Cinema is an Open String: Two Early Shorts by Isiah Medina

by Ruairí McCann

Isiah Medina is chiefly known for two features, 88:88 (2015) and Inventing the Future (2020), whose simultaneous symbioses and differences put his uniqueness as a film artist in sharp relief. 88:88 is a constantly mobile, semi-docufictional chorus depicting a coterie of young, working-class Winnipeggers, their day in day out grinds, pleasures, frustrations, sorrows, discourses, tunes, fictions and aspirations. Inventing the Future is an adaptation of a 2015 programmatic left-wing text, authored by Nick Srnicek and Alex Williams, whose visions of a progressive, post-capitalist society hinges on the erasure of the capitalist work ethic and an embrace of automation and universal basic income. It’s a film that both relays and proselytises the book’s vision and materialises in many different forms—not through a particular social network in a particular city, but in a wide range of spaces, many of them abstract or even fantastical. 

These are two very different films and yet they are fundamentally entangled, beyond the fact that they’re made by the same filmmaker. Both works are diverging and dependent responses to the same set of lived experiences and thoughts about the exhaustion and alienation of living in a capitalist world while hoping for a better alternative. One (88:88) is a posteriori, largely concerned with present-tense problems and, to a degree, concerned with realism with its mix of documentary elements and quasi-naturalistic performances. The other (Inventing the Future) is a priori, projects itself into ‘a future’ and a series of abstracted and imagined scenarios, and many of its ‘performances’, for example the two figures engaged in a recurring Socratic dialogue, are decidedly non-realist. 

Inventing the Future (2020)

At risk of being reductionist, Inventing the Future is the treatise film and ‘solution or proposition’ posed in the wake of 88:88’s philosophical novel and ‘set of problems’. It shows Medina’s rare and deep commitment to cinema as a great philosophical toy and as a conduit for a radical political thought, with montage or ‘the cut’ as the engine for this visionary, intellectual potential. The stylistic variability and wealth of these two films also shows that while Medina rejects the dominant modes of narrative driven drama and realist representation, he hasn’t thrown the baby out with the bath water. Constituent parts of both modes can be found across cinema and made fresh by the new framework.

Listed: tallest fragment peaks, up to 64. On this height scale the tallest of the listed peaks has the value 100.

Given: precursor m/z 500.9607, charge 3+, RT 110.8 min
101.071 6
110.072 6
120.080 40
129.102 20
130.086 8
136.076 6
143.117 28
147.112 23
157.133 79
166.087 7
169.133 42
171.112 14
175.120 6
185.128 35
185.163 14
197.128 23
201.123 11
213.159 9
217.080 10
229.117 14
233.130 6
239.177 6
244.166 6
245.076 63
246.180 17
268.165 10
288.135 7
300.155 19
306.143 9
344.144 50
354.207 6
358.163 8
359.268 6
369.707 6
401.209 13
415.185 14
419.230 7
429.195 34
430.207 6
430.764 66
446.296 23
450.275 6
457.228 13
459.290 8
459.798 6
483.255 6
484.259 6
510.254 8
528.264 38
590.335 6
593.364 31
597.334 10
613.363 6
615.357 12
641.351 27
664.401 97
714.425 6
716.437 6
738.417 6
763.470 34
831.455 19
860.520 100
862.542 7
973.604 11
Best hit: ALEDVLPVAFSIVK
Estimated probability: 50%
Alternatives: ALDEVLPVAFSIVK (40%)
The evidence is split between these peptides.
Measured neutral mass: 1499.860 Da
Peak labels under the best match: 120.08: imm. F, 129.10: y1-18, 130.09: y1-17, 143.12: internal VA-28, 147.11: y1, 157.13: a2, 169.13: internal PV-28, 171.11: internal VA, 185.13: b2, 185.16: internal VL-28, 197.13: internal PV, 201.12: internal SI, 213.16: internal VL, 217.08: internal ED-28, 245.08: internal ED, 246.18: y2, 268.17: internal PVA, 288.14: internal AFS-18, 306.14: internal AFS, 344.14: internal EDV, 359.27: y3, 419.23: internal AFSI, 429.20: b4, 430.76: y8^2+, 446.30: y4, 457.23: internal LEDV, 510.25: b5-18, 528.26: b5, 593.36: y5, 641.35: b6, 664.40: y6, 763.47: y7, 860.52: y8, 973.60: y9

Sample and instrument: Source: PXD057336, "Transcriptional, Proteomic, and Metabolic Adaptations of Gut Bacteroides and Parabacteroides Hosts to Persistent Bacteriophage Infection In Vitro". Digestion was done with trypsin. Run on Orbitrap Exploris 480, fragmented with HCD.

The heady development of this young, singular artist can be tracked at New York’s Spectacle Theater across the month of August, with the retrospective ‘ISIAH MEDINA 2010-2020’. The programme includes both features, as well as a series of shorts ranging from 2010’s Semi-auto colours, completed before Medina left his teens, to Log2 (2020) and its hyperdense, rhyming swirl of matrices. Looking at his earliest work, specifically Semi-auto colours and Time is a sun (2012) reveals much of his ambitious form and preoccupations already set in motion.  

Semi-auto colours (2010)

Medina’s cinema frequently synthesises from his prodigious and elastic manipulation of digital imagery and editing, yet Semi-auto colours (2010) sees him fermenting his kaleidoscopic style (the maelstrom of images, with life presented as the headlong rush and persistent re-emergence of moments, and the non-synchronisation of sound and image) but not through digital gymnastics. Instead it’s shot on night-drenched 16mm. It’s a philosophical work and a hip-hop movie. Its soundtrack is a series of call and responses, of self-expression and observation, of rapped verses and (seemingly) unstructured utterances and dialogue. Visually, the film adopts a similar structure of vacillating between different degrees of overt stylization and performativity. Vignettes of Medina and friends fucking around and sounding off, captured seemingly unplanned and unvarnished, are plaited with overtly fictional sequences, like a stick-up of a corner-shop, or mundane moments that otherwise seem pre-planned than others.